Where Hitler's thugs are treated as heroes
We go to Riga to find out why Latvians celebrate the men who murdered the country's Jews.
Marchers make their way to Riga’s Freedom Monument to honour the Waffen SS unit known as the Latvian Legion, which took part in massacres of Jews
Latvia's Waffen SS were marching again last week. Their objective was more modest than the one for which the army of 140,000 Latvian men was formed by the Nazis in 1943. Then they were recruited to help Germany occupy the Baltics, advance on Leningrad and defeat the Soviet army.
This time the challenge is to walk the short distance from the city of Riga's baroque cathedral, along the fat cobbles of the Latvian capital's elegant streets, past chic cafes and boutiques, to the towering Freedom Monument, the country's most potent symbol of independence. It should only be a 10-minute stroll, but it will take considerably longer for the handful of Waffen SS veterans, all of whom are pushing 90 or over.
Although the annual event, known as Legionnaire's Day, is not sanctioned by the government, at least not since 2000, it enjoys the support of thousands of Latvians. Despite Prime Minister Valdis Dombrovskis's view that the march should be banned; despite criticism from the Russian government, and from the Simon Wiesenthal Centre's Efraim Zuroff who condemned the event as an attempt to glorify the SS and rewrite history; and despite opposition from Latvia's Russian-born minority and an attempt by Riga's ethnic Russian mayor to halt the march -the order was overturned at the 11th hour by the courts -- still it goes ahead.
So on this beautiful, sunlit March morning, which is not quite mild enough to melt the hillocks of ice that line Riga's pavements, something is about to happen that to most people in Europe would seem repugnant. The old soldiers of an army that fought for Nazi Germany are about to be celebrated as national heroes.
Anti-Nazis, some in death camp uniform, turn out against the march
Along an avenue lined with Latvia's red and white national flags, Waffen SS units will be honoured with the laying of wreaths and the singing of folk songs. All this will happen to the hoots and jeers of the outnumbered Russian protestors grouped together within shouting distance of the Freedom Monument.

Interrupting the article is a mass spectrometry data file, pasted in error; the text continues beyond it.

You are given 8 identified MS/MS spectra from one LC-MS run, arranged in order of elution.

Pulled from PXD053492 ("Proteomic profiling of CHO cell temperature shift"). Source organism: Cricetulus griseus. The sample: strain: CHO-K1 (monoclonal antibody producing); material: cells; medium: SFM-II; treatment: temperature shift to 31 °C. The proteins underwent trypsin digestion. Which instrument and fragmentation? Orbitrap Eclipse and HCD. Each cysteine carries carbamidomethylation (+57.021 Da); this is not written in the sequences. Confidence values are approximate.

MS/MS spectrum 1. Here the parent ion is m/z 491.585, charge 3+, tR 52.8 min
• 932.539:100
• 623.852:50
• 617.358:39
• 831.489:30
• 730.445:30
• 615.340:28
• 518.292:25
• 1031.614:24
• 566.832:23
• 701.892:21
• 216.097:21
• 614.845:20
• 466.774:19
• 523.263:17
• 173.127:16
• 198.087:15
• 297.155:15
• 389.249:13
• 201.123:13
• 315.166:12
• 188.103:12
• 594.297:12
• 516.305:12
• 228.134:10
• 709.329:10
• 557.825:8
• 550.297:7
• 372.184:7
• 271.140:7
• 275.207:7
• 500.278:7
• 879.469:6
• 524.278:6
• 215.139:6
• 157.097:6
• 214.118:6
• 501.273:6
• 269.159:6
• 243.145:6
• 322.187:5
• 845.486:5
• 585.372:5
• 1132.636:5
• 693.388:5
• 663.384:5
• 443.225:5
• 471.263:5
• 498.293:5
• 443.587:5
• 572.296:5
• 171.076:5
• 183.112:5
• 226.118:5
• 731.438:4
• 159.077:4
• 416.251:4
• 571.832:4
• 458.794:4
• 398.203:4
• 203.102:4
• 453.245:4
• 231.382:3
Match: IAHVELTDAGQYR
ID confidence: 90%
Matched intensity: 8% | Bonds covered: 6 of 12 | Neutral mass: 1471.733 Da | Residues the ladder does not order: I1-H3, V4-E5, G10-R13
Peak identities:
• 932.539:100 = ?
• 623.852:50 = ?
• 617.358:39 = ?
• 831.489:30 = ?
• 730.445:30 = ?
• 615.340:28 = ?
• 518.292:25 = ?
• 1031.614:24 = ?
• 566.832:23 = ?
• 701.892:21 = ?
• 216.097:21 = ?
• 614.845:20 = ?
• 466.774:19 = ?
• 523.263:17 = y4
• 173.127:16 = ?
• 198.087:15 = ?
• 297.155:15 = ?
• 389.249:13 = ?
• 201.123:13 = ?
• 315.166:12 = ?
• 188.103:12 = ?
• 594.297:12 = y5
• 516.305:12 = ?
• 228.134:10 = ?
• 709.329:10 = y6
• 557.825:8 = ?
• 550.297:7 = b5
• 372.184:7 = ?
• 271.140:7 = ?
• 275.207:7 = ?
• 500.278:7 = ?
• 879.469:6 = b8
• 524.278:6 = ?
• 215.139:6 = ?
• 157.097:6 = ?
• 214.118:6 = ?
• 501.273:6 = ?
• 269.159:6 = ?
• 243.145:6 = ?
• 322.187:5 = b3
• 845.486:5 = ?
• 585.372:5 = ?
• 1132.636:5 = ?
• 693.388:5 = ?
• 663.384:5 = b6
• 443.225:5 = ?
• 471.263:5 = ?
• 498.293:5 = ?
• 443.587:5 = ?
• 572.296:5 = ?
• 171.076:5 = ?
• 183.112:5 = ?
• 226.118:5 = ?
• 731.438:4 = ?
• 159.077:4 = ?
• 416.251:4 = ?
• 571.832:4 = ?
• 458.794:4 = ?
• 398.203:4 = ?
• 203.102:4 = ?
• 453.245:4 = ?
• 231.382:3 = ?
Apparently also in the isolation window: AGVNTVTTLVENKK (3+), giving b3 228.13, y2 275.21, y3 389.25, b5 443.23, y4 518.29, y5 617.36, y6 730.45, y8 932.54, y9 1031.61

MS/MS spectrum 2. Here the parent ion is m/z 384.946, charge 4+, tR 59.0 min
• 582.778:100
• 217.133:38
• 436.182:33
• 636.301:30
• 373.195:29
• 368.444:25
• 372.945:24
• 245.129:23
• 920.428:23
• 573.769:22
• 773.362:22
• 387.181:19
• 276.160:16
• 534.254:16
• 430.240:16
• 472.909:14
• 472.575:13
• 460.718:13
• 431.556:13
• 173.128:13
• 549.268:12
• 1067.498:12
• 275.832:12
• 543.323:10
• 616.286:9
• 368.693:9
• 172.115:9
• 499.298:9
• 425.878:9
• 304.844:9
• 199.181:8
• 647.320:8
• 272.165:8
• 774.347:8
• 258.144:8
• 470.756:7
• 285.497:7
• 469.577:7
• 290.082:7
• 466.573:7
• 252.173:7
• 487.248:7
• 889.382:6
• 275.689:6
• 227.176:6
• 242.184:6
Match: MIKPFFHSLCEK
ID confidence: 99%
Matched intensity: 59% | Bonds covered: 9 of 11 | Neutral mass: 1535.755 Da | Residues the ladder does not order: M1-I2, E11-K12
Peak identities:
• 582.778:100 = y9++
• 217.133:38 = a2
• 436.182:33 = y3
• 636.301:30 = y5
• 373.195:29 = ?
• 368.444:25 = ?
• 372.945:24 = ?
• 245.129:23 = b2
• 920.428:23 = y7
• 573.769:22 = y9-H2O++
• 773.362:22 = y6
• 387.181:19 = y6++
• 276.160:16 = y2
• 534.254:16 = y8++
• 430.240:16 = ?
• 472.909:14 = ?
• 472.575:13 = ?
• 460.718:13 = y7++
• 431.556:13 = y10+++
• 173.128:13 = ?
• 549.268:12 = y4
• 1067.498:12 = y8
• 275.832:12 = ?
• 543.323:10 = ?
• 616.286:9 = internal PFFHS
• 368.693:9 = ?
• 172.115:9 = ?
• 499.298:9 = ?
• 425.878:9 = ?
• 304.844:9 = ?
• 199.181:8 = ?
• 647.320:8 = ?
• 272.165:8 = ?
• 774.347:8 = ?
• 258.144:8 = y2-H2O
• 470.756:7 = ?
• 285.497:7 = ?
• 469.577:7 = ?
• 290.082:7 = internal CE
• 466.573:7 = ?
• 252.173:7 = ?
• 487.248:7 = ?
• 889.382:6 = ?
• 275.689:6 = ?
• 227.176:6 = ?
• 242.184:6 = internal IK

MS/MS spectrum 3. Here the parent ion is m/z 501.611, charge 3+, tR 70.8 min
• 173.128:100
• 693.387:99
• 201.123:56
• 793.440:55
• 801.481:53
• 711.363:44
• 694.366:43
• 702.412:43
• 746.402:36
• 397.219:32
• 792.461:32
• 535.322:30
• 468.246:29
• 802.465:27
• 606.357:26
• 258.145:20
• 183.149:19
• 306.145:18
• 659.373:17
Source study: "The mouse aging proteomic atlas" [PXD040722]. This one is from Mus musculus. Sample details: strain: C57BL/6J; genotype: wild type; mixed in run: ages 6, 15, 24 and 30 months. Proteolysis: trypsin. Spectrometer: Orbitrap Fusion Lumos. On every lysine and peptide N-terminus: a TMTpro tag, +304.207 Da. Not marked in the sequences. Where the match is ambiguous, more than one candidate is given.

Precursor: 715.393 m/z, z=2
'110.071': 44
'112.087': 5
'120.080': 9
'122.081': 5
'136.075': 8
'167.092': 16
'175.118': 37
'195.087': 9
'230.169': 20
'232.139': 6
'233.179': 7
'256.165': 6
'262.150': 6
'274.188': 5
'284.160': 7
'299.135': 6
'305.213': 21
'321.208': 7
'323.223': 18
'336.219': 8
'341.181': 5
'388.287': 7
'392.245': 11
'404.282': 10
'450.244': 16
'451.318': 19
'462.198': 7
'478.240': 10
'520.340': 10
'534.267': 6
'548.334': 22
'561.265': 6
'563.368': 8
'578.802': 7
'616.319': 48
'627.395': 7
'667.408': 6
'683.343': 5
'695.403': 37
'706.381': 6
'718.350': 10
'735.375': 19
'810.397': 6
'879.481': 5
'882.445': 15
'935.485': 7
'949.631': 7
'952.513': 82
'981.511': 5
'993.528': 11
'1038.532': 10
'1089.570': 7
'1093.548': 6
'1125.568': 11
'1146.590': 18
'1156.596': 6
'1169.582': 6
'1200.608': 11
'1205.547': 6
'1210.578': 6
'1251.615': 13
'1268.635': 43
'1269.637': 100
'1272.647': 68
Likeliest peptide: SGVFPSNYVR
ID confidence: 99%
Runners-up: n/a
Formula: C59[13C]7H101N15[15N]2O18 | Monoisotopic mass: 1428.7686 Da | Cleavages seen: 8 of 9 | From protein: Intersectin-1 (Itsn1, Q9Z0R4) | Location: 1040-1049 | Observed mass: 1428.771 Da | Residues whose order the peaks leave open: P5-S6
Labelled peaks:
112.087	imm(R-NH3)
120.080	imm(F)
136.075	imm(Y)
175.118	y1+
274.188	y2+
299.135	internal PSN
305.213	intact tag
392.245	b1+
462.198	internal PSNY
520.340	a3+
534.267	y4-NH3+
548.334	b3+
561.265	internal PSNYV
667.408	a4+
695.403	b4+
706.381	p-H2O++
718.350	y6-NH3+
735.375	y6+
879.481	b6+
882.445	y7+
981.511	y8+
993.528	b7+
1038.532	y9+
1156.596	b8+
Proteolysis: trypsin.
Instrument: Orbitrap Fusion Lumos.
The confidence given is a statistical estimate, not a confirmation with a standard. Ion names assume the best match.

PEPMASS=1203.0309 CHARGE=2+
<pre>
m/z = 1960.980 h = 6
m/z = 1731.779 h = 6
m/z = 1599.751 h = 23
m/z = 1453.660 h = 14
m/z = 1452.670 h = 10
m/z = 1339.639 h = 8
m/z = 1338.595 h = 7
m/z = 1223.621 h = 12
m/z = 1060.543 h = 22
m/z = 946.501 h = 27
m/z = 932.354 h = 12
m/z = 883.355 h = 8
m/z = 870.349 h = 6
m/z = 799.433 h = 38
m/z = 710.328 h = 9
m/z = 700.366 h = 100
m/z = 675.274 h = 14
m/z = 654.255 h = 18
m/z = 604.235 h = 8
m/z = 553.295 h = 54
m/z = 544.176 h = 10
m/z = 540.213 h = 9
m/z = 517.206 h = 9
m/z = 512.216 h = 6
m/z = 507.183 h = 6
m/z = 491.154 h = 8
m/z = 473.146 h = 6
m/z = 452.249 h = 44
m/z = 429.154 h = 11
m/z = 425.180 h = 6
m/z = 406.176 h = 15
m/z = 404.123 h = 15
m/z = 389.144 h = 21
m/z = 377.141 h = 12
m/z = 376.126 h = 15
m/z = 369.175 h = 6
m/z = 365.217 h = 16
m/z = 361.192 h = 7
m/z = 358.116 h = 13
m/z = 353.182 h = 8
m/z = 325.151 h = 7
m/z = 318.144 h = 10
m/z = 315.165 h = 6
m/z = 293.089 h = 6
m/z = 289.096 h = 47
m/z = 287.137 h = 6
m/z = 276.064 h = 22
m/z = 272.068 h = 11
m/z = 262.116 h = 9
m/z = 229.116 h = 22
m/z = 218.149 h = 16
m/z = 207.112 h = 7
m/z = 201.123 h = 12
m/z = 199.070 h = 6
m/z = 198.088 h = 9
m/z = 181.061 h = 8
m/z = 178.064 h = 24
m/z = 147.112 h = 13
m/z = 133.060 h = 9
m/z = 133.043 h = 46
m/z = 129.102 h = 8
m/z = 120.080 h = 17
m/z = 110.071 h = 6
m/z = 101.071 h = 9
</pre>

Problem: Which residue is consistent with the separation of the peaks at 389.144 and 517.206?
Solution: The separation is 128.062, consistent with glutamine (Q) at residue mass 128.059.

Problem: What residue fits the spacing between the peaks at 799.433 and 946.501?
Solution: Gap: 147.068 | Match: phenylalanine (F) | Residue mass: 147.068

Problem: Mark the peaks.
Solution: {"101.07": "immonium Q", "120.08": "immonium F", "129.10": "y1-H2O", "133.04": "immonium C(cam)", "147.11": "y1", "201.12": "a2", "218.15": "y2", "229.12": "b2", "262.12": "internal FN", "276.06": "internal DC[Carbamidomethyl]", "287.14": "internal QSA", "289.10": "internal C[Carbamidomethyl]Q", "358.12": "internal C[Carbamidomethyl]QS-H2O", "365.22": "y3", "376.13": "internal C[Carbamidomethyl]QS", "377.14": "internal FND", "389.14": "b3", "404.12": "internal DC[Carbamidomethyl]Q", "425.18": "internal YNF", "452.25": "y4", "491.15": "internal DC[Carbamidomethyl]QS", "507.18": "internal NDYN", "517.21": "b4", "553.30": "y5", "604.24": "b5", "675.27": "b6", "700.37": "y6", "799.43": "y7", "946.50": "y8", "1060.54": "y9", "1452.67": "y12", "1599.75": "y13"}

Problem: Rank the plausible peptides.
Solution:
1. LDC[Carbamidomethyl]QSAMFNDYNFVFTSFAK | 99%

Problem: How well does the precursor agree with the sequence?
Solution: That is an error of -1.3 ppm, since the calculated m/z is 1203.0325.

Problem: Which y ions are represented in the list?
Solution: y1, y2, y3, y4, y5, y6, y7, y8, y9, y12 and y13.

As the marchers gather in the square adjoining Riga's cathedral, the striking thing about those who are taking part is not the age of the veterans but the youth of their supporters. One of them is 18-year-old Oscar, who is wearing a shirt bearing an image of an advancing Waffen SS division and military-style boots. He and his friends there appear to be in thrall to the fashion of fascism.
"Latvia has its own history," he says when I ask if he is aware that most of Europe will find his celebration of the Waffen SS offensive. "If Europe suffered under the occupation of the Soviets, then they will understand the feelings here."
With this short answer, he sums up the argument used by the marchers and their supporters to defend what appears to be indefensible. The views that are being expressed here today are rooted in a Latvian national identity that had been suppressed by decades of Soviet communist occupation.
One of Oscar's black-shirted colleagues gives his view. "There is a Legionnaires' song that is about a free Latvia. "It says that Latvians will fight all occupiers, whether they are Russian or German."
"The only possibility to fight against the communists was to join the Waffen SS," adds Oscar.
None of which explains why young Latvian men such as Oscar and his friends, who belong to a party called the National Power, are drawn to dressing like the Gestapo. But maybe this does: "The Russian occupation is not over," says another in the group. "There is still Russian influence from Moscow. Jewish influence too." His country's membership of both the European Union and Nato is apparently of little relevance.